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Research article - Peer-reviewed, 2017

The psychoactive pollutant fluoxetine compromises antipredator behaviour in fish

Martin, Jake M.; Saaristo, Minna; Bertram, Michael G.; Lewis, Phoebe J.; Coggan, Timothy L.; Clarke, Bradley O.; Wong, Bob B. M.


Pharmaceuticals are increasingly being detected in aquatic ecosystems worldwide. Particularly concerning are pharmaceutical pollutants that can adversely impact exposed wildlife, even at extremely low concentrations. One such contaminant is the widely prescribed antidepressant fluoxetine, which can disrupt neurotransmission and behavioural pathways in wildlife. Despite this, relatively limited research has addressed the behavioural impacts of fluoxetine at ecologically realistic exposure concentrations. Here, we show that 28-day fluoxetine exposure at two ecologically relevant dosages one representing low surface water concentrations and another representing high effluent flow concentrations alters antipredator behaviour in Eastern mosquitofish (Gambusia holbrooki). We found that fluoxetine exposure at the lower dosage resulted in increased activity levels irrespective of the presence or absence of a predatory dragonfly nymph (Hemianax papuensis). Additionally, irrespective of exposure concentration, fluoxetine-exposed fish entered the predator 'strike zone' more rapidly. In a separate experiment, fluoxetine exposure reduced mosquitofish freezing behaviour a common antipredator strategy following a simulated predator strike, although, in females, this reduction in behaviour was seen only at the lower dosage. Together, our findings suggest that fluoxetine can cause both non-monotonic and sex-dependent shifts in behaviour. Further, they demonstrate that exposure to fluoxetine at environmentally realistic concentrations can alter antipredator behaviour, with important repercussions for organismal fitness. (C) 2016 Elsevier Ltd. All rights reserved.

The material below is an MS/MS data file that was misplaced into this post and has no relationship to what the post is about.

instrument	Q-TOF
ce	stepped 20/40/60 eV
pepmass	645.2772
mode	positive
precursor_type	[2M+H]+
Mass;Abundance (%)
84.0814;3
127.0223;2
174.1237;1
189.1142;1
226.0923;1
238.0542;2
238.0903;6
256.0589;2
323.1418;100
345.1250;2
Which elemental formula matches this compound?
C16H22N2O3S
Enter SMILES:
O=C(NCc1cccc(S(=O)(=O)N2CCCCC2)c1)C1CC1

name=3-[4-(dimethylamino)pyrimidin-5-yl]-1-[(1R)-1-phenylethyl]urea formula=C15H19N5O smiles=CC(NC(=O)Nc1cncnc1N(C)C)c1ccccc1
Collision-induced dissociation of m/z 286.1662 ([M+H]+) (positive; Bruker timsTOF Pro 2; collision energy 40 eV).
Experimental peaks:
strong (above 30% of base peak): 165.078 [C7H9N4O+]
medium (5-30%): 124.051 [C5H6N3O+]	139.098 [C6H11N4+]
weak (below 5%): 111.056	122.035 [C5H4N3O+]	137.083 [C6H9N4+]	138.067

Antidepressant; Antipredator behaviour; Fluoxetine; Non-monotonic; Gambusia holbrooki; Pharmaceutical pollution

Published in

Environmental Pollution
2017, Volume: 222, pages: 592-599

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    Environmental Sciences
    Behavioral Sciences Biology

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